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Tragedy & Upheaval Soundtracks: Free to a Good Home

February 10, 2010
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Scrolling through my iTunes list this morning (2794 items, 7.6 days), I noticed for far from the first time how many songs and full albums are in there that I not merely never choose to listen to but actually actively refuse to listen to. If I’ve got iTunes or my iPod set to shuffle and one of these tracks starts playing, I skip past it immediately. Do other people have this problem, a stack of perfectly good music they can’t stand anymore? I took an aesthetics class years and years and yeeeeears ago and I should have asked my professor about this phenomenon but in those days I never spoke in class and anyway I was always too busy sitting there being completely fucking mystified as to what the fuck I was doing in a fucking aesthetics class. “Listen to this song and write a description of how you feel as you listen.” I tried to take it seriously for a few weeks but some situations are just inherently ridiculous and around mid-semester I started writing “enraged” every time.

There’s no logic to it; I can’t listen to anything from Beck’s Sea Change because the gods made a huge fucking mistake a week after I bought it in the fall of 2002, but I bought another album at the same time and it’s never bothered me. The same goes for the pile of CDs I bought in 2005-06: I doubt I’ll ever be able to listen to anything from Sarah Harmer’s All of Our Names without experiencing immensely unpleasant flashbacks and immediately being overwhelmed with a desire to smash all the glassware within viewing distance (that’s quite a mental image, an enraged elf maiden breaking cups and vases to the delicate harmless gentle Canadian acoustic strummings of Sarah Harmer), and despite my deep and abiding fondness for the artist I always skip past tracks from Cat Power’s Dear Sir, and my Juliana Hatfield greatest hits album is such aural anathema to me that I’ve never even downloaded it into iTunes. As if it’s these musicians’ fault that I bought their music while having a psychiatric breakdown in a foreign country. (Note to self: try to figure out why you giggle like a schoolchild every time you type the phrase “psychiatric breakdown.” It’s hilarious, but it really that hilarious?) Fortunately, Joanna Newsom’s The Milk-Eyed Mender has never affected me emotionally adversely, it still works like it’s supposed to, even though, of all the albums I bought that year, that was the one that should have become the most unlistenable of them all, logically and situationally speaking. None of this is musically speaking. It’s nothing to do with the music.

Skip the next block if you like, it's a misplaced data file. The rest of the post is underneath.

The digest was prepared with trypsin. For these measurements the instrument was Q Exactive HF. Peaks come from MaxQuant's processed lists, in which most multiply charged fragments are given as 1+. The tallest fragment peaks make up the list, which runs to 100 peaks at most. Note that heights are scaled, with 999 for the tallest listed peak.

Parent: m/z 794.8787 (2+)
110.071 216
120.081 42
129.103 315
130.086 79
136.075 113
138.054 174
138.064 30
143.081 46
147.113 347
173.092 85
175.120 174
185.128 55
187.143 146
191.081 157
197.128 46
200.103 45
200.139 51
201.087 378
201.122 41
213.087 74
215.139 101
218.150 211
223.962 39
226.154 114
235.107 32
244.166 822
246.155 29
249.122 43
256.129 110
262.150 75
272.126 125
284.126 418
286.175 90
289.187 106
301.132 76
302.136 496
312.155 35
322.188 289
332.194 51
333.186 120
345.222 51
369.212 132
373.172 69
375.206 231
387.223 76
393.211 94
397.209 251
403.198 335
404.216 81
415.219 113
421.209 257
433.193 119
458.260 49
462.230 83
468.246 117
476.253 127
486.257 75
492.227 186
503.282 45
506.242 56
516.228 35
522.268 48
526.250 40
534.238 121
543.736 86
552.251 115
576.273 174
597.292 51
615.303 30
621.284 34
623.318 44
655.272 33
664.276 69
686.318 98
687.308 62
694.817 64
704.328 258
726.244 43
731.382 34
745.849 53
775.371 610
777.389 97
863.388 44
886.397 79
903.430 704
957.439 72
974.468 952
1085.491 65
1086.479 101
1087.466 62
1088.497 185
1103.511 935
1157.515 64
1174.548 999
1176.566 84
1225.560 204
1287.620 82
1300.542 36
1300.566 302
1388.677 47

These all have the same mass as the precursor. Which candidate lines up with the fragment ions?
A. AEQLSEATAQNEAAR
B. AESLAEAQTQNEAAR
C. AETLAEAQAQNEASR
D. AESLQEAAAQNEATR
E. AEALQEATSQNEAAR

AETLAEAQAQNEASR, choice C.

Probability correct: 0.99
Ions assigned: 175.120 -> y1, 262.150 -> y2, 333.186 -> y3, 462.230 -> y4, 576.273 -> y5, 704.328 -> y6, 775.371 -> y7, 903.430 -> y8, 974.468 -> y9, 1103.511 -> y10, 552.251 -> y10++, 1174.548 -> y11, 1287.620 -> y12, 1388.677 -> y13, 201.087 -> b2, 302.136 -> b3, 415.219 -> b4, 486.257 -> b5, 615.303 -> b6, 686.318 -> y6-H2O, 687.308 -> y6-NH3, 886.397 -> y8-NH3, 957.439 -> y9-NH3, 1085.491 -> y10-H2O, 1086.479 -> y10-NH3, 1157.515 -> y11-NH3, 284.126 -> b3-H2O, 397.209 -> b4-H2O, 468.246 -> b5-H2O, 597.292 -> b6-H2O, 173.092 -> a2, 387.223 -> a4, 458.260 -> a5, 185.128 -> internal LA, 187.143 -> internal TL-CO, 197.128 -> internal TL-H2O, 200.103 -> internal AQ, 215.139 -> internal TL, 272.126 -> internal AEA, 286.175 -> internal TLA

I can feel the same thing trying to happen with the albums I bought in December and January, excellent music without exception, nothing wrong with my iTunes shopping skills and/or skillz, but this is how it happens, I buy songs to provide distraction and comfort and then a few weeks or months down the road they start handing me all the emotions I bought them to keep at bay so I could accomplish some impossible thing; e.g. let’s say a pamphlet about summer publishing workshops was mostly randomly dropped on my desk at work almost exactly a year ago, I signed up for some, I flew to Vancouver four months later, during a break at one of the workshops I overheard a conversation about a writing program, I immediately decided to apply to it, three months later I put together 20 pages of prose and poetry, I got accepted, I packed all my stuff, I quit my job, I gave up my apartment, I said goodbye to my best friends, I shoved my cat into a cat suitcase, I went back to Vancouver, for realsies this time. (What got me here? Obviously: a plane and a parataxis.) (Don’t hate on the Greek rhetoric pun, nonclassicists. Don’t hate. You can see that it’s funny even if you can’t see exactly why.)

MGMT and Hey Rosetta, I suspect your days are numbered, as great as you are you’re already starting to grate on me, but meanwhile in the meantime my friends we can still walk up the hill to the bus stop together. Let’s not rush the inevitable.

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